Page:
His North Miami business cashed more than 2,000 tax refund checks issued in the names of people who were dead or disabled.
The refunds added up to more than $11 million, courtesy of the Internal Revenue Service.
Now, Junior Jean Baptiste faces up to 20 years in prison at his sentencing in October after being convicted Tuesday by a Miami federal jury of money laundering, theft of government funds, stealing identities and possessing false driver's licenses. His crime, though commonplace in Miami during the past decade, stands out for the sheer volume of stolen identities and fraudulent checks.
Baptiste, 36, who operated a check-cashing store called Surveillance Masters, regularly took a fee of half the value of the checks. They ranged from $1,000 to $9,000 each.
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Trial evidence showed that Baptiste used the ill-gotten check-cashing fees to buy a cargo ship, multiple vehicles and the rights to an album of a hip-hop artist.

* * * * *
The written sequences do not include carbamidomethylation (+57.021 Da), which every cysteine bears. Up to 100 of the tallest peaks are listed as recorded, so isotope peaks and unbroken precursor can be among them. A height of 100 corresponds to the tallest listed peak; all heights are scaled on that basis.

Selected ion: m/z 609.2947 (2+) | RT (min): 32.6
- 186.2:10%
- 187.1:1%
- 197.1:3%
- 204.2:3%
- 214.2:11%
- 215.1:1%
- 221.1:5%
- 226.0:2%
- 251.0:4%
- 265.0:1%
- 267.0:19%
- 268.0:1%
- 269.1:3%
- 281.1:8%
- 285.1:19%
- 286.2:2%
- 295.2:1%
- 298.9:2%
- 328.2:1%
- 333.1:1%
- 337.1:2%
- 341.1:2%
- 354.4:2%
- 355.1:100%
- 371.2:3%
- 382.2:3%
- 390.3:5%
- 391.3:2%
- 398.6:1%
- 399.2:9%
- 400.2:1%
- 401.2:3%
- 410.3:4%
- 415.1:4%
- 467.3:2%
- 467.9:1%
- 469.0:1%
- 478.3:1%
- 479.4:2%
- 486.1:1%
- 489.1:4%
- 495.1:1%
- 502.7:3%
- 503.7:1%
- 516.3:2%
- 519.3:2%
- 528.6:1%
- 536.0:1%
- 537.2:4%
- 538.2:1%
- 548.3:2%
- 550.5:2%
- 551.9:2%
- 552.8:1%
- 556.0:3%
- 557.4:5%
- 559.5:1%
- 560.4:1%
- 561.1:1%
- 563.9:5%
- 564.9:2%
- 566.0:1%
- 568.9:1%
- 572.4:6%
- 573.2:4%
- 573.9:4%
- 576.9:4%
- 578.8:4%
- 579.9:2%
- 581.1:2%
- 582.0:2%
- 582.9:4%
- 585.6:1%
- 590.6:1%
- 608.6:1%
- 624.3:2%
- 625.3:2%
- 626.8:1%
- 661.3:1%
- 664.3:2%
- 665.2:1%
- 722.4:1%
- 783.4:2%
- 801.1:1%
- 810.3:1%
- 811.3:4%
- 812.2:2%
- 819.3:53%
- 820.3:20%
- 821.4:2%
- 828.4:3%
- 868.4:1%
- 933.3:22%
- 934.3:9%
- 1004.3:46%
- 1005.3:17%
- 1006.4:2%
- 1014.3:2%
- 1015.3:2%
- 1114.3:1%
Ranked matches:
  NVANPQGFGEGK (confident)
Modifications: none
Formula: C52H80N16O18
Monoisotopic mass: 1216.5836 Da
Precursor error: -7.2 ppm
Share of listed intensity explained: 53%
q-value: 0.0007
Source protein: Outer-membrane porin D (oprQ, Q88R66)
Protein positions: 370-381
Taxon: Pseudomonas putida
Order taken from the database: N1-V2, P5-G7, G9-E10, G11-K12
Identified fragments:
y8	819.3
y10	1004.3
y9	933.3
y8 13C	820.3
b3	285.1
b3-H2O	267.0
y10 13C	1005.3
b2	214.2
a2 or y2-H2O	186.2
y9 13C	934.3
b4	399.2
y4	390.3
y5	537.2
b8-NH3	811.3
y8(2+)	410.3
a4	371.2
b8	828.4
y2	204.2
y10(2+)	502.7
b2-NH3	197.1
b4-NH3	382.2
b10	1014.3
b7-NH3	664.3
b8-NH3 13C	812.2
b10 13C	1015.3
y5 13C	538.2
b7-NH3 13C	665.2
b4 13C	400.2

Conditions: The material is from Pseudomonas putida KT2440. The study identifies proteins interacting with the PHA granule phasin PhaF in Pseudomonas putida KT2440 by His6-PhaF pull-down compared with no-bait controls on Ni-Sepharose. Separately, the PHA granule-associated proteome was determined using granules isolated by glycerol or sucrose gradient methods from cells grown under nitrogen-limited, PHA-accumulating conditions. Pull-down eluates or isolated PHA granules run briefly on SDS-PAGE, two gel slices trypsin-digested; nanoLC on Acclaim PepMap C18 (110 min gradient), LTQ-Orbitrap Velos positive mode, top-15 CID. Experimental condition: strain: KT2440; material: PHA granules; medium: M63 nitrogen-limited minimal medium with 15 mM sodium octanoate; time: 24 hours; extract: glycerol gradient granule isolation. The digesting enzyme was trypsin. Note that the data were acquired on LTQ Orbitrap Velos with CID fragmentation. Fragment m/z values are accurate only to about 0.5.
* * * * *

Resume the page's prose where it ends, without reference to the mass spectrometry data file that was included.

He also made false identification documents for his files as part of the scheme, which lasted from 2009 to 2011, according to prosecutors Michael Berger and Michael Nadler. They presented trial evidence showing that Baptiste possessed more than 900 false driver's licenses, work permits and green cards.
IRS criminal investigators made the case against Baptiste, who was convicted for offenses typical of the early wave of ID theft and tax-refund fraud. In recent years, however, hundreds of offenders have been using stolen IDs to file fabricated tax returns electronically. The IRS then issues their refunds downloaded onto prepaid debit cards.
While the IRS has stepped up efforts to slow down the flow of fraudulent refunds, Miami remains the nation’s capital of such crimes.